The distinct semimetal nature of Cd3As2 is better understood from ARPES data if we compare our results with that of the prototype TI, Bi2Se3. In Bi2Se3 as shown in Fig. 4b, the bulk conduction and valence bands are fully separated (gapped), and a linearly dispersive topological surface state is observed that connect across the bulk band-gap. In the case of Cd3As2 (Fig. 4a), there does not exist a full bulk energy gap. On the other hand, the bulk conduction and valence bands ‘touch’ (and only ‘touch’) at one specific location in the momentum space, which is the 3D band-touching node, thus realizing a 3D BDS. For comparison, we further show that a similar BDS state is also realized by tuning the chemical composition δ (effectively the spin-orbit coupling strength) to the critical point of a topological phase transition between a normal insulator and a TI. Figure 4c,d presents the surface electronic structure of two other BDS phases in the BiTl(S1−δSeδ)2 and (Bi1−δInδ)2Se3 systems. In both systems, it has been shown that tuning the chemical composition δ can drive the system from a normal insulator state to a TI state20,21,29. The critical compositions for the two topological phase transitions are approximately near δ=0.5 and δ=0.04, respectively. Figure 4c,d shows the ARPES measured surface electronic structure of the critical compositions for both BiTl(S1−δSeδ)2 and (Bi1−δInδ)2Se3 systems, which are expected to exhibit the BDS phase. Indeed, the bulk critical compositions where bulk and surface Dirac bands collapse also show Dirac cones with intensities filled inside the cones, which is qualitatively similar to the case in Cd3As2. Currently, the origin of the filling behaviour is not fully understood irrespective of the bulk (out-of-plane dispersive behaviour) nature of the overall band dispersion interpreted in connection to band calculations (see Fig. 2). Based on the ARPES data in Fig. 4c,d, the Fermi velocity is estimated to be ~4 eV Å and ~2 eV Å for the 3D Dirac fermions in BiTl(S1−δSeδ)2 and (Bi1−δInδ)2Se3, respectively, which is much lower than that of what we observe in Cd3As2, thus likely limiting the carrier mobility. The mobility is also limited by the disorder due to the strong chemical alloying. More importantly, the fine control of doping/alloying δ value and keeping the composition exactly at the bulk critical composition is difficult to achieve20, especially while considering the chemical inhomogeneity introduced by the dopants. For example, although similarly high electron mobility on the order of 105 cm2 V−1s−1 has been reported in the bulk states of Pb1−xSnxSe (x=0.23) (ref. 30), the bulk Dirac fermions are in fact massive because of the difficulty of controlling the composition exactly at the critical point. These facts taken together exclude the possibility of realizing proposed topological physics including the Weyl semimetal and quantum spin Hall phases using the bulk Dirac states in the Pb1−xSnxSe. These issues do not arise in the stoichiometric Cd3As2 system as its BDS phase is protected by the crystal symmetry, which does not require chemical doping and therefore the natural high electron mobility is retained (not diminished). We note that our crystals of Cd3As2 are nearly stoichiometric within the resolution of electron probe micro-analyser (EPMA) and X-ray diffraction analysis. The existence of some low-level defects is not ruled out. However, these defects do not affect the main conclusion regarding the 3D Dirac band structure ground state of this compound. Beside Cd3As2 and the topological phase transition critical composition samples as discussed above, we also note that BDSs unrelated to the combination of C4 symmetry and band-inverted spin-orbit coupling (combination of which has been termed ‘topological’ in theory14) have been studied previously in pnictide BaFe2As2 (ref. 31), heavy fermion LaRhIn5 (ref. 32) and organic compound α-(BEDT-TTF)2I3 (ref. 33). The recent interest is actually focused on spin-orbit-based 3D BDS phase as the spin-orbit coupling can drive exotic topological phenomena and quantum transport in such materials as the Weyl phases, high-temperature linear quantum magnetoresistance and topological magnetic phases11,12,13,14,16,17,18,19. Our observation of the bulk Dirac states in Cd3As2 provides a unique combination of physical properties, including high spin-orbit coupling strength, high electron mobility, massless nature guaranteed by the crystal symmetry protection without compositional tuning, making it an ideal and unique platform to realize many of the proposed exciting new topological physics11,12,13,14,16,17,18,19.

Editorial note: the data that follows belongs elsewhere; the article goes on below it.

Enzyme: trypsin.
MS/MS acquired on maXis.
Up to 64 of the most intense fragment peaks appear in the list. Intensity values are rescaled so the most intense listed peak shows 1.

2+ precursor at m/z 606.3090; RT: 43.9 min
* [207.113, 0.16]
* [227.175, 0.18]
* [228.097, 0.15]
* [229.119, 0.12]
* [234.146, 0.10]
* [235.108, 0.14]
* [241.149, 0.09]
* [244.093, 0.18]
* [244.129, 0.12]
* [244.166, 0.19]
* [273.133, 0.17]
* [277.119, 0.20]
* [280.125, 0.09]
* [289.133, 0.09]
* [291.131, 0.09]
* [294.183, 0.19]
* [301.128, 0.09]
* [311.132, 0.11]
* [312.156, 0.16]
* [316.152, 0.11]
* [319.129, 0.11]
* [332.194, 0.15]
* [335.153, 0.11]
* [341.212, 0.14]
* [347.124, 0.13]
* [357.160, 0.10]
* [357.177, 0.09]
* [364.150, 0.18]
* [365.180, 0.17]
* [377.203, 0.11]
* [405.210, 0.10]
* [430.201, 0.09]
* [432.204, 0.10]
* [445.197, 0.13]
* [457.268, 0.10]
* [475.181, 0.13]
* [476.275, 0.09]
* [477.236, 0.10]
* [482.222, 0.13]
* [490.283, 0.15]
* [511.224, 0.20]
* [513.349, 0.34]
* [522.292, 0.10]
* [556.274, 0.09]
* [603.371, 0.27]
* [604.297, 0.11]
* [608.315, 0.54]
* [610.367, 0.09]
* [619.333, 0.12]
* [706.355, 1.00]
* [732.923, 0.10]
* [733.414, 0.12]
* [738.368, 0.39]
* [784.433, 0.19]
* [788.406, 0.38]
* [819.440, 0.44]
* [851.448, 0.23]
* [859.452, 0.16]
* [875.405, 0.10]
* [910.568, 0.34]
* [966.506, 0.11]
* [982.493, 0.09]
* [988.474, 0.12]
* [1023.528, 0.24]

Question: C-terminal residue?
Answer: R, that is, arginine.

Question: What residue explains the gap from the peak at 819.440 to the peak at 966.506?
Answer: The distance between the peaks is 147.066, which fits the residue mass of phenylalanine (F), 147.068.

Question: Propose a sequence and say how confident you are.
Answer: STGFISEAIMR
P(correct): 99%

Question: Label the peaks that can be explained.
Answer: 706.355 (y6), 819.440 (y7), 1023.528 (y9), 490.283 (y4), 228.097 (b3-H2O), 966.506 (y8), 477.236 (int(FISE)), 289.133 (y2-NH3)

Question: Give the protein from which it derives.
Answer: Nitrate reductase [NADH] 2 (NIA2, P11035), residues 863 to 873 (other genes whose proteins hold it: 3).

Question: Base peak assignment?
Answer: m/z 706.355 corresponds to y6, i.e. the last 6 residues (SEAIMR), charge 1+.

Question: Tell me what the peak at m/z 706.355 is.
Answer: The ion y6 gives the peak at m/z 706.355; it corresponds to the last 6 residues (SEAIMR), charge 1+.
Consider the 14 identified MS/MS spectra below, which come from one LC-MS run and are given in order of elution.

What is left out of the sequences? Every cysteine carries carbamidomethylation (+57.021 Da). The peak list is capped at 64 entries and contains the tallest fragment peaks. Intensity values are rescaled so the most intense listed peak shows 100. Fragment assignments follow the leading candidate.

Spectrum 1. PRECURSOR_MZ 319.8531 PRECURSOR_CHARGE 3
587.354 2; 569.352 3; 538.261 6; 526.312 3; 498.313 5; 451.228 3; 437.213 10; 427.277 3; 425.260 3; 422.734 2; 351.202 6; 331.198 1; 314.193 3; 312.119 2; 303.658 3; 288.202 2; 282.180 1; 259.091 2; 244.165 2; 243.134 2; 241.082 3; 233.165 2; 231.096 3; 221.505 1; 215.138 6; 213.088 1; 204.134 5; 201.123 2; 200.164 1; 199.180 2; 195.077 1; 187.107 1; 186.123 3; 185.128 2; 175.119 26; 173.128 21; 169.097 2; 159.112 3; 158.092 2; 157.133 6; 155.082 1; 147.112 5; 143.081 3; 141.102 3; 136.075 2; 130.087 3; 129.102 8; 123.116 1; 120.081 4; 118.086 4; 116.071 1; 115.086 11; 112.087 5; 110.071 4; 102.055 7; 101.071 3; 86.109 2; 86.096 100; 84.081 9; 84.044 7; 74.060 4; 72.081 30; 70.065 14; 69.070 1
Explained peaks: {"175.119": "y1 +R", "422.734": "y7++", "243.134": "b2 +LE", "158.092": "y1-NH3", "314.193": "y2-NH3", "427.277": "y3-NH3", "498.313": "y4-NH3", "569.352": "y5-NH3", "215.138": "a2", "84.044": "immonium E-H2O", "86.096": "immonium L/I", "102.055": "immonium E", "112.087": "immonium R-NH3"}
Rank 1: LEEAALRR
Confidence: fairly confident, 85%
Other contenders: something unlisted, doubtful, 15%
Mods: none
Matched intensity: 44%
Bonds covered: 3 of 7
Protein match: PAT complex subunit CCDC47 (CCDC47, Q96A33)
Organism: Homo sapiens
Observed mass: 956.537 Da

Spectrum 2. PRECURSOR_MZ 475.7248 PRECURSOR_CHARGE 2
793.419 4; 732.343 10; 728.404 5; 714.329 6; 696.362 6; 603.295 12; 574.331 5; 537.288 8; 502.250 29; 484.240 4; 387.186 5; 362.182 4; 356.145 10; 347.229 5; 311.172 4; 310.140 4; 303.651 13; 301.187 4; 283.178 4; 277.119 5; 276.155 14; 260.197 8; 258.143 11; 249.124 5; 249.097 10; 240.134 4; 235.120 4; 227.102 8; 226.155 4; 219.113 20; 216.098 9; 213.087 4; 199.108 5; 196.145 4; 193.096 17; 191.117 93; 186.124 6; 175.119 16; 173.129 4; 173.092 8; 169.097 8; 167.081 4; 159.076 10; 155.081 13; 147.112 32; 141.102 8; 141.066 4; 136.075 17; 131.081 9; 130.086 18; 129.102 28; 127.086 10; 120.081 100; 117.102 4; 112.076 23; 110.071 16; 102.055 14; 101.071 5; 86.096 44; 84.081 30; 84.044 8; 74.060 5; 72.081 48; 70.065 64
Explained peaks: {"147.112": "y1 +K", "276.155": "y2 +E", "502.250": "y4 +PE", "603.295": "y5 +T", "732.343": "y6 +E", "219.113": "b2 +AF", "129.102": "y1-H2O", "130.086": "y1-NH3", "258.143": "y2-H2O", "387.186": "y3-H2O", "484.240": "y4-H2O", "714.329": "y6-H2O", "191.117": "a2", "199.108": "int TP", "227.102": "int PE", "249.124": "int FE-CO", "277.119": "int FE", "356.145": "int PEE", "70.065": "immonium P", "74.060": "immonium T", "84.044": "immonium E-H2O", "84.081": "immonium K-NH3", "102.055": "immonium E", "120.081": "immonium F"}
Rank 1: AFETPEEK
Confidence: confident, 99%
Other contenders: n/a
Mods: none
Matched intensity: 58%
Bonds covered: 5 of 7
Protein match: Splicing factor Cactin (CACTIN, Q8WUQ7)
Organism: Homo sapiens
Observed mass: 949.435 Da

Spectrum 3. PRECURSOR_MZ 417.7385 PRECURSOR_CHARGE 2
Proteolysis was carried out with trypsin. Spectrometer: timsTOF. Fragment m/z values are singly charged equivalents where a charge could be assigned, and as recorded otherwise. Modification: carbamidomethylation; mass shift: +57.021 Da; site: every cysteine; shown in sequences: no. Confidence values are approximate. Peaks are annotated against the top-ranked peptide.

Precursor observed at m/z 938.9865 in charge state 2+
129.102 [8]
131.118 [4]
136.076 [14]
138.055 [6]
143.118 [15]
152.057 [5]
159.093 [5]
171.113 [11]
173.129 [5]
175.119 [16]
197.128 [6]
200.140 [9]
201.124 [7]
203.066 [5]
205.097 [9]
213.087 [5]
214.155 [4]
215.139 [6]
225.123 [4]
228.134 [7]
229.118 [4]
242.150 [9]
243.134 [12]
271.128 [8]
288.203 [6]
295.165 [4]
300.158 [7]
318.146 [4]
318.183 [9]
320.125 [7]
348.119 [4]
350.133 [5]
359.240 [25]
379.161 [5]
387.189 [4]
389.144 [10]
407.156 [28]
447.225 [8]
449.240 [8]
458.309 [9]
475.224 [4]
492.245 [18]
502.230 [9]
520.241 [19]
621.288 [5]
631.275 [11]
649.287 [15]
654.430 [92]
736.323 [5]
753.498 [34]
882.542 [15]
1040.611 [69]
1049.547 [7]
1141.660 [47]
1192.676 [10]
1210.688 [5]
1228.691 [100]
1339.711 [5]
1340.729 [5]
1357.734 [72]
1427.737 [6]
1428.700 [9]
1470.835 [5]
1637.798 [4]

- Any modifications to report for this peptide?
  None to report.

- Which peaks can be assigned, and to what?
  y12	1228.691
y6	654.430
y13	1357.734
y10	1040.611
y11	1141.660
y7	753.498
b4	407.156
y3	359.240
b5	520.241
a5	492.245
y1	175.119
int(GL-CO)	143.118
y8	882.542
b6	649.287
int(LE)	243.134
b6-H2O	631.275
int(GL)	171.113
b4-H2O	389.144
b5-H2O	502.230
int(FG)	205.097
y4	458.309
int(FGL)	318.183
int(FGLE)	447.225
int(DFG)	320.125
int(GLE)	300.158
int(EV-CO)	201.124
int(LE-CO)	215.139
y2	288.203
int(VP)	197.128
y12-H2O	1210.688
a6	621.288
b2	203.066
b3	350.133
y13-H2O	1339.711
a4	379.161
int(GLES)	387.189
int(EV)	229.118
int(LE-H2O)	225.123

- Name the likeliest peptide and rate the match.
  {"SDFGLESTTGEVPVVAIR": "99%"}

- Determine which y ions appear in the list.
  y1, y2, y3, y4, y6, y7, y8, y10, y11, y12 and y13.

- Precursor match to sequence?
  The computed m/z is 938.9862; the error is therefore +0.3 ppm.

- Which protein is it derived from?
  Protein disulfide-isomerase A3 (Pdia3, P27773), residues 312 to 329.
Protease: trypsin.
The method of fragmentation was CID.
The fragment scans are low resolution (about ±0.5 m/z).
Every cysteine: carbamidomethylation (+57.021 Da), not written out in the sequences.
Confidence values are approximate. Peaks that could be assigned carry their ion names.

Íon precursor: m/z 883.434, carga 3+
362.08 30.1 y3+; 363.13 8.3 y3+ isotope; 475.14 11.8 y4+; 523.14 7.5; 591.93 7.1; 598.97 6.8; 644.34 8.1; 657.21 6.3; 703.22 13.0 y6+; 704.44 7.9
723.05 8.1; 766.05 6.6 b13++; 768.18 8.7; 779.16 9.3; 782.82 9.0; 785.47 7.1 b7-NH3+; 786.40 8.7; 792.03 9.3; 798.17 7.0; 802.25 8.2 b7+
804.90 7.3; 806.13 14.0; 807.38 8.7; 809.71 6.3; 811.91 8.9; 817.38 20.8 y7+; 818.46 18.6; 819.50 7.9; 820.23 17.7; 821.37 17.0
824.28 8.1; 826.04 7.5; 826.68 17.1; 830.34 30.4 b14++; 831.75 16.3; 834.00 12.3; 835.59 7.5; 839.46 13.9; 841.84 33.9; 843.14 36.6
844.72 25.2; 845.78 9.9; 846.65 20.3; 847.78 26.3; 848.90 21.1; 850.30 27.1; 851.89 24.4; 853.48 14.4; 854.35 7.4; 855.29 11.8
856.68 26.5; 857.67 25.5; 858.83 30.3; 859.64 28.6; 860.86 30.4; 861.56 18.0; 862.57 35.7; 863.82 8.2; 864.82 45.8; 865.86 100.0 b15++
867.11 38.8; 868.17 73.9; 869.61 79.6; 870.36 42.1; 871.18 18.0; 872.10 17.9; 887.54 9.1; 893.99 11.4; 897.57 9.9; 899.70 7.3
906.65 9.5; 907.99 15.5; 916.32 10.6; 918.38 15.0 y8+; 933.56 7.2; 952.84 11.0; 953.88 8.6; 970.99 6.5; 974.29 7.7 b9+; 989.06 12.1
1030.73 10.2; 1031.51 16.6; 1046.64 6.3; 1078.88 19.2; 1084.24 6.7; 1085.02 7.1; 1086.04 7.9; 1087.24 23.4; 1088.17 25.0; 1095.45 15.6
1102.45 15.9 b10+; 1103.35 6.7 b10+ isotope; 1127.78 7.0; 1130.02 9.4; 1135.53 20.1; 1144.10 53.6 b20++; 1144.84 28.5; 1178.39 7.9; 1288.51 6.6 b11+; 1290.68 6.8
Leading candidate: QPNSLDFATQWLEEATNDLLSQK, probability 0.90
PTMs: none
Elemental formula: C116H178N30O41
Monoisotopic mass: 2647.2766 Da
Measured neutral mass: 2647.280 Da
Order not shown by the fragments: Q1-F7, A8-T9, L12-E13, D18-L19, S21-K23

In conclusion, we have experimentally identified the crystalline-symmetry-protected 3D spin-orbit BDS phase in a stoichiometric system Cd3As2 (see Fig. 5). The combination of a large Fermi velocity and very high electron mobility of the 3D carriers with nearly linear dispersion at the crossing point makes it a promising platform to explore novel 3D relativistic physics in various types of quantum Hall phenomena. Our band structure study of the predicted 3D BDS phase also paves the way for designing and realizing a number of related exotic topological phenomena in future experiments. For example, if the C4 crystalline symmetry is broken, the 3D Dirac cone in Cd3As2 can open up a gap and therefore a TI phase is realized in a high-mobility setting (current Bi-based TIs feature low carrier mobility). Furthermore, upon doping magnetic elements or fabricating superlattice hetero-structures, the 3D Dirac node in Cd3As2 can be split into two topologically protected Weyl nodes, realizing the much sought out Fermi arcs phases in solid-state setting.